Abstract
Bovine perinatal mortality due to infection may result either from the direct effects of intrauterine infection and/or the fetal response to such infection, leading to the fetal inflammatory response syndrome (FIRS). Both intrauterine infection and FIRS, which causes multi-organ damage and involution of [...] Read more.
Bovine perinatal mortality due to infection may result either from the direct effects of intrauterine infection and/or the fetal response to such infection, leading to the fetal inflammatory response syndrome (FIRS). Both intrauterine infection and FIRS, which causes multi-organ damage and involution of immune organs, compromise fetal survivability, sometimes fatally. Organ injury associated with FIRS may, in addition to causing fetal mortality, irreversibly compromise extrauterine adaptation of the neonate, a recognized problem in human fetuses. Diagnosis of intrauterine infection and of FIRS requires related, but independent analytical approaches. In addition to detection of pathogens, the immune and inflammatory responses of the bovine fetus may be utilized to diagnose intrauterine infection. This can be done by detection of specific changes in internal organs and the measurement of antibodies and/or elements of the acute phase reaction. Currently our ability to diagnose FIRS in bovine fetuses and neonates is limited to research studies. This review focuses on both the fetomaternal response to infection and diagnostic methods which rely on the response of the fetus to infection and inflammatory changes, as well other methods which may improve diagnosis of intrauterine infection in cases of bovine perinatal mortality. Full article
(This article belongs to the Special Issue The Neonate: Care and Immunity)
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Review
Role of Infection and Immunity in Bovine Perinatal Mortality: Part 1. Causes and Current Diagnostic Approaches
Animals 2021, 11(4), 1033; https://doi.org/10.3390/ani11041033 - 06 Apr 2021
Cited by 2 | Viewed by 744
Abstract
While non-infectious causes are more commonly diagnosed in cases of bovine perinatal mortality (PM), the proportion caused by infections is highly variable between studies (~5–35%); the reasons for this variation, and possible underestimation, are discussed. The most important pathogen-specific infectious causes of PM [...] Read more.
While non-infectious causes are more commonly diagnosed in cases of bovine perinatal mortality (PM), the proportion caused by infections is highly variable between studies (~5–35%); the reasons for this variation, and possible underestimation, are discussed. The most important pathogen-specific infectious causes of PM are bacteria (in particular, Bacillus licheniformis and Leptospira spp.), viruses (in particular BVDv) and a parasite (Neospora caninum). However, co-infection may occur in a small proportion of cases and in many cases no single pathogen is detected but gross or microscopic lesions of an inflammatory response are identified. Diagnosis is complicated by the criteria required to establish exposure, infection and causation. Additionally, pathogens can be classified as primary or secondary though such differentiation can be arbitrary. The majority of infectious cases of PM are due to in utero infections but postnatal infections (0–2 days) can also cause PM. Diagnosis of infectious PM is based on a systematic investigation of the herd health history and dam and cohort sampling and examination of the perinate and its placenta. Gross and histopathologic examinations and maternal/herd and perinate serology form the basis of current infectious PM investigations. Full article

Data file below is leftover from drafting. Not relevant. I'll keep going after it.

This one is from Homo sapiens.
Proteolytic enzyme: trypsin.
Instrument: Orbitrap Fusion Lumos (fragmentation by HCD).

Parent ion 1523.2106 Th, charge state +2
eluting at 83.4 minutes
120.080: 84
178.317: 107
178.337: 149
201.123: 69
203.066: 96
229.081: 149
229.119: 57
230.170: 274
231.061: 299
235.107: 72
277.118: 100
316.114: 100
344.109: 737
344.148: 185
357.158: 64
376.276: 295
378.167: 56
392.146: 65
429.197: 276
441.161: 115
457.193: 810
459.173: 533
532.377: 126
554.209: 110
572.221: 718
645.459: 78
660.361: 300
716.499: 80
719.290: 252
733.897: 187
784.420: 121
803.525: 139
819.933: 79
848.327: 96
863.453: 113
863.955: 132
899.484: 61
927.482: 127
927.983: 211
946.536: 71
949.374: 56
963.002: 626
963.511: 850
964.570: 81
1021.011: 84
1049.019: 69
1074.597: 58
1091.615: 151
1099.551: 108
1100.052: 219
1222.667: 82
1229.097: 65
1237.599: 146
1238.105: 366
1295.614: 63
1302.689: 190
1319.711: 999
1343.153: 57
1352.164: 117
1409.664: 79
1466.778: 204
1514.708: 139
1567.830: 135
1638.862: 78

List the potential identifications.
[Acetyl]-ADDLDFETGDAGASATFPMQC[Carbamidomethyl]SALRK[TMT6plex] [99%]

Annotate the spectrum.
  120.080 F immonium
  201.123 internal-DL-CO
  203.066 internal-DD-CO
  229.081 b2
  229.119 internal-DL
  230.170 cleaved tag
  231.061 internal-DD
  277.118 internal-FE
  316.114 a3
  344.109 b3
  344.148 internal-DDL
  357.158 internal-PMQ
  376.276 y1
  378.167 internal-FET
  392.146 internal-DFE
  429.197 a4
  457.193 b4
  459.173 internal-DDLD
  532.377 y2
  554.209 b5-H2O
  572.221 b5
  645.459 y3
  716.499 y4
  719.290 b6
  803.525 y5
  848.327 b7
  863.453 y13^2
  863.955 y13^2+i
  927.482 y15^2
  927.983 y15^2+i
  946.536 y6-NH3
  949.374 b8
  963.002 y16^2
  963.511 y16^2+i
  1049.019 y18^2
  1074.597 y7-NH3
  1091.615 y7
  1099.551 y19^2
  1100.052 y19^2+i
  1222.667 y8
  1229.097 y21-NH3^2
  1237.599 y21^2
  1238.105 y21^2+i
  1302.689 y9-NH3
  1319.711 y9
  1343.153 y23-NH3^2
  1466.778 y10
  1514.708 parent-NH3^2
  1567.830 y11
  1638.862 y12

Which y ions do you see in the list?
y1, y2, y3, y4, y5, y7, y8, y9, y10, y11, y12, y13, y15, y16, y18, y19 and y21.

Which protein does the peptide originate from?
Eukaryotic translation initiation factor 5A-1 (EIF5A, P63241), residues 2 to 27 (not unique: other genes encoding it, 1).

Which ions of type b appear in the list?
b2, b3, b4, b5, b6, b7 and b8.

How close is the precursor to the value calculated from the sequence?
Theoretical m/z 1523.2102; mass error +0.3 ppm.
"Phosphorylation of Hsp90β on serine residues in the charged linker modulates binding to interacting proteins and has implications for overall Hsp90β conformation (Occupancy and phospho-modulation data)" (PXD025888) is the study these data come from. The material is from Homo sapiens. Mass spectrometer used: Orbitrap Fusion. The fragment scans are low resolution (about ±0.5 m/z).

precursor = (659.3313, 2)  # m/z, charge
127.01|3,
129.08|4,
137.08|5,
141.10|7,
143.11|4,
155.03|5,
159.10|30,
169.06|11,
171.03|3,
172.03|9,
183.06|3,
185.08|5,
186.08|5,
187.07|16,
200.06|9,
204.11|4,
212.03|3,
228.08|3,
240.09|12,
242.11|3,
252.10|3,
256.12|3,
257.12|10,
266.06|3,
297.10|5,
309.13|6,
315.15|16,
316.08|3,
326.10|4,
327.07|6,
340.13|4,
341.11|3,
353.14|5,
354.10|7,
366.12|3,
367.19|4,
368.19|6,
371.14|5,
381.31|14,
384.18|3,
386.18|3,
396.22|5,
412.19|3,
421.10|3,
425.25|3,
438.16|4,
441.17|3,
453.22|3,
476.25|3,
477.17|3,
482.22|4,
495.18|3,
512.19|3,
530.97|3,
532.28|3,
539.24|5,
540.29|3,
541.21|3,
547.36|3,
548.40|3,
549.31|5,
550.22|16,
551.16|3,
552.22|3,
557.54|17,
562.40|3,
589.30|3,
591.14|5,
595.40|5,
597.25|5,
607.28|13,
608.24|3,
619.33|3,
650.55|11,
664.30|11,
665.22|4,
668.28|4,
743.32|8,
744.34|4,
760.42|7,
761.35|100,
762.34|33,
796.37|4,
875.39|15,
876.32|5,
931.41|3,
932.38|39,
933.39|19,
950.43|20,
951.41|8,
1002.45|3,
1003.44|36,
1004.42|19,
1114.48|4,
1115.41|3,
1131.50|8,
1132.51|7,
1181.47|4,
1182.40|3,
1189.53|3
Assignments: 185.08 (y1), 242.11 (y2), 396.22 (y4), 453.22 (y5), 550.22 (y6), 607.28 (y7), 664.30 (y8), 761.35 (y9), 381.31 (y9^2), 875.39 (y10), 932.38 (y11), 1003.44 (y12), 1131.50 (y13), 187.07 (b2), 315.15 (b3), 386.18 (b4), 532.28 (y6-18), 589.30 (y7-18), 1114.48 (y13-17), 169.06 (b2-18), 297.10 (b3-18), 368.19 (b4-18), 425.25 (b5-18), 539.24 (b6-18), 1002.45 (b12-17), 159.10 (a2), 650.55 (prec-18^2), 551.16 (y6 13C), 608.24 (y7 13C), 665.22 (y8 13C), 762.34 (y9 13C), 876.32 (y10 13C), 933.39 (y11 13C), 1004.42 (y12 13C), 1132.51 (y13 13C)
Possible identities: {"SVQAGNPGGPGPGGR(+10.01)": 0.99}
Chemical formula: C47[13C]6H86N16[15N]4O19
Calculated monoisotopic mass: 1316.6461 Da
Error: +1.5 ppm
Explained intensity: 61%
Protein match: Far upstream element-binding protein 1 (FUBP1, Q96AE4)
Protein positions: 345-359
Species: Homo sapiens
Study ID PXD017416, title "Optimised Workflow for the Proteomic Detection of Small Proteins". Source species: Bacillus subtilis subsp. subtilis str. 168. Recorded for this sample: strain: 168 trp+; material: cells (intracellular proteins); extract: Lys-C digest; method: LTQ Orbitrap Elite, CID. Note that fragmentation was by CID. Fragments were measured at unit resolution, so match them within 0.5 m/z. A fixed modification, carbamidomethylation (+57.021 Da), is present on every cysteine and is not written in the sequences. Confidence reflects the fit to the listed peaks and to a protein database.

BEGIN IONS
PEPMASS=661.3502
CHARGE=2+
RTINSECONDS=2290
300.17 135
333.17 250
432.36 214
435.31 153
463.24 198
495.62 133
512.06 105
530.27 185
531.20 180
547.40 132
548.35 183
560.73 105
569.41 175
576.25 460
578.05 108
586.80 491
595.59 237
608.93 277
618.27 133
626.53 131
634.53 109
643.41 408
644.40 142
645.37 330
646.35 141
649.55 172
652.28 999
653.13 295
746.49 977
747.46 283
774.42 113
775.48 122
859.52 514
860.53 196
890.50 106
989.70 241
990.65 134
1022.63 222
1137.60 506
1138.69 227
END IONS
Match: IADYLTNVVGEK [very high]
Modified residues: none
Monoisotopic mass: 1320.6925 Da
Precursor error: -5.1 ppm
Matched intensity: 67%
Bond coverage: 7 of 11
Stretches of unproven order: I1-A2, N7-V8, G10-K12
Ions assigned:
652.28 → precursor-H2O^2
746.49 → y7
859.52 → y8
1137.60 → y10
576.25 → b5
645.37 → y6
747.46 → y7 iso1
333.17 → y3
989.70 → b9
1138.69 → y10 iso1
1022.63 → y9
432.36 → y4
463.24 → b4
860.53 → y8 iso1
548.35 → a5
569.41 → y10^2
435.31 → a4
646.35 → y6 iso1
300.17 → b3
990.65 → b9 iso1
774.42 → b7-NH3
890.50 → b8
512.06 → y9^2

(This article belongs to the Special Issue The Neonate: Care and Immunity)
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Planned Papers

The below list represents only planned manuscripts. Some of these manuscripts have not been received by the Editorial Office yet. Papers submitted to MDPI journals are subject to peer-review.

Title: Urinary protein excretion in calves during the first week of life.
Authors: Skrzypczak Wiesław; Ożgo Małgorzata; Dratwa Alicja; Drzeżdżon Dariusz; Boniecka Karolina
Affiliation: West Pomeranian University of Technology, Szczecin; Szczecin; Poland

Title: Effects of selected prebiotics or synbiotics administered in ovo on lymphocyte subsets in bursa of Fabricius, thymus and spleen in non-immunized and immunized chicken broilers.
Authors: Marianna Szczypka; Agnieszka Suszko-Pawłowska; Maciej Kuczkowski; Michał Gorczykowski; Magdalena Lis; Artur Kowalczyk; Ewa Łukaszewicz; Dominik Poradowski; Iwona Zbyryt; Tadeusz Stefaniak; Marek Bednarczyk
Affiliation: Uniwersytet Technologiczno - Przyrodniczy w Bydgoszczy, Bydgoszcz, Poland

Title: Role of infection and immunity in bovine perinatal mortality
Authors: Paulina Jawor; John Mee; Tadeusz Stefaniak
Affiliation: Wroclaw University of Environmental and Life Sciences, Wroclaw, Poland

Title: Differences in intestinal barrier development in intrauterine growth restricted and normal birth-weight piglets
Authors: Jarosław Olszewski; Romuald Zabielski; Piotr Matyba; Małgorzata Wielgosz; Antoni Adamski; Zdzisław Gajewski; Karolina Ferenc
Affiliation: Szkoła Główna Gospodarstwa Wiejskiego, Warsaw, Poland

Title: Intrauterine growth retarded pig from farm to table
Authors: Piotr Matyba; Tomasz Florowski; Krzysztof Dasiewicz; Karolina Ferenc; Jarosław Olszewski; Michał Trela; Gilbert Galemba; Mirosław Słowiński; Zdzisław Gajewski; Romuald Zabielski
Affiliation: Szkoła Główna Gospodarstwa Wiejskiego, Warsaw, Poland